Though dark and unflinchingly violent, there is enough light and humour, there is the infinitely wise, porridge-loving, talking horse in Solovey, there is the deepening of her relationships with her siblings Olga and Sasha, niece Marya, even cousin Dmitrii, Moscow’s Crown Prince, there are new friendships with a feisty but endearing mushroom chyert that Vasya calls Ded Grib (Grandfather Mushroom) and Pozhar, the firebird. There is also, of course, the complicated, flawed Father Konstantin, who continues to battle with demons, real and personal, and is an excellent example of a well-rounded negative character who elicits, if not sympathy, then, at least, an unstoppable curiosity.
The message at the heart of the book, and the trilogy at large, is that seemingly oppositional elements can co-exist – old gods and new, chyerti and Christianity, but also oppositional parts of the same person – must co-exist if any are to survive… and Vasya is the bridge straddling these two realms and beliefs; the chosen one because of the blood that runs through her from her mother’s line. Witch, princess, warrior. An inescapable legacy that she must shoulder even if she has not known about it for the longest time.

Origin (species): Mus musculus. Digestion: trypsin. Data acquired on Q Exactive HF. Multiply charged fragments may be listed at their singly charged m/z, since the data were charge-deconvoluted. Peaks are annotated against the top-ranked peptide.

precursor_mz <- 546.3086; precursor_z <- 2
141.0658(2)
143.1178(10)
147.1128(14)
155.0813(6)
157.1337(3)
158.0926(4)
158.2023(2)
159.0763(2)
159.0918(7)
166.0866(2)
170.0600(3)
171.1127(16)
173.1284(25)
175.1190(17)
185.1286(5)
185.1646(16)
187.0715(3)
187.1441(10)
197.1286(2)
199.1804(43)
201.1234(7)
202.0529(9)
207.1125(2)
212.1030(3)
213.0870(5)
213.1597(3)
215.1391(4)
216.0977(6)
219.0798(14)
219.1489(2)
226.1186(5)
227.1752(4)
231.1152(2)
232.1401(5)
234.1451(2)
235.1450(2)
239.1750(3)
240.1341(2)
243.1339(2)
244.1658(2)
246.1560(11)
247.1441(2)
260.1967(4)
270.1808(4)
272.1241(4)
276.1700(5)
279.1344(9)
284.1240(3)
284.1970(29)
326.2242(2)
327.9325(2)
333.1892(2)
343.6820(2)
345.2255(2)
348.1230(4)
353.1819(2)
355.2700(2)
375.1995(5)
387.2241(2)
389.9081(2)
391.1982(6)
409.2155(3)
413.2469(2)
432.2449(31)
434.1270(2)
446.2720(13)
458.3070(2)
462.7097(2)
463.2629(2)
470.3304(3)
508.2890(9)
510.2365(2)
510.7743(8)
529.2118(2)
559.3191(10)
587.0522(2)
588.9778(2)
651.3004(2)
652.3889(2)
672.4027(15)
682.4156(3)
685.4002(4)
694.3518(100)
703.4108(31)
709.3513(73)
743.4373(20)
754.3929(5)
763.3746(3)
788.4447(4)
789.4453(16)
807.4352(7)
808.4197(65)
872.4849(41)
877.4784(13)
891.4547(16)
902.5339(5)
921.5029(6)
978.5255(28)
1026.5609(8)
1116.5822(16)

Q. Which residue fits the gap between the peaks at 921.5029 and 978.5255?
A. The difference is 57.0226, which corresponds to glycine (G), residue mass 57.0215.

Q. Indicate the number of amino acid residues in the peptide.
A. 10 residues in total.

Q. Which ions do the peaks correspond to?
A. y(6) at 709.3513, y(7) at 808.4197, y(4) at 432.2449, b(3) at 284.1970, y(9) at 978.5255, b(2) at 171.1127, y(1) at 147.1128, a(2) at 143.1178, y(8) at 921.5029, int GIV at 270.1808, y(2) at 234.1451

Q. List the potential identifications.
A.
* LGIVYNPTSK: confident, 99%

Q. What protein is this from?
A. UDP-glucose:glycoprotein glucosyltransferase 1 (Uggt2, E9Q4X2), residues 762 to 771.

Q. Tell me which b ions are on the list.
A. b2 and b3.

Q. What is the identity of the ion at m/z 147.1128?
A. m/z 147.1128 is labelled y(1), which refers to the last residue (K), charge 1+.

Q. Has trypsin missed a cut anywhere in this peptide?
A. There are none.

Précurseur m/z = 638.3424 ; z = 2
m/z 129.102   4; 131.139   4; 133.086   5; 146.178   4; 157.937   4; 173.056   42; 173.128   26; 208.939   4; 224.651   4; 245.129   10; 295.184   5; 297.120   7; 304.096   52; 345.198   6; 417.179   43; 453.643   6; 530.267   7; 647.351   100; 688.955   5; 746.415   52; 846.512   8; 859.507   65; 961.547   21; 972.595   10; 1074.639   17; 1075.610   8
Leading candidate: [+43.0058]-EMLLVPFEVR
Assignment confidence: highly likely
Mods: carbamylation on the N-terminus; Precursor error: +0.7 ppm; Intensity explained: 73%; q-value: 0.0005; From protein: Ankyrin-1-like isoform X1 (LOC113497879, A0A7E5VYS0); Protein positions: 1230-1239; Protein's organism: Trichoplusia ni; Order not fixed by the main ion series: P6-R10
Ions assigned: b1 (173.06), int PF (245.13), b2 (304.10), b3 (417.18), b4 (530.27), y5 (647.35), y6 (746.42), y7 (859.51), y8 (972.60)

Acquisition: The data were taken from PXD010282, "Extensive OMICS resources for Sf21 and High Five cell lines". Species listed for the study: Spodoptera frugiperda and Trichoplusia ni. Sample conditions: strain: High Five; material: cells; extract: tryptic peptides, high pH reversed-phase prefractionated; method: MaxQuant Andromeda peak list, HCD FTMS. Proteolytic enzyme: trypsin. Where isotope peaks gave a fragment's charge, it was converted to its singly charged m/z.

“It was never your task to pick out the good from the wicked. Your task was to unite us. We are one people.”
Vasya is an empowering character and it’s a pleasure to continue reading about the journey of her personal growth which unsurprisingly comes to a head in The Winter of the Witch. This is the book she finally learns to accept herself, each conflicting piece that goes into making her who she is, and in the process is unapologetic in wielding and desiring the power that is her birth right. Vasya, admittedly, doesn’t always make the right choices and is still very impetuous, but she is the perfect heroine of this lyrical saga inspired by Russian folklore.
“I have been running through the dark, trying to save all who have need of me. I have done good and I have done evil, but I am neither. I am only myself. You will not make me ashamed…”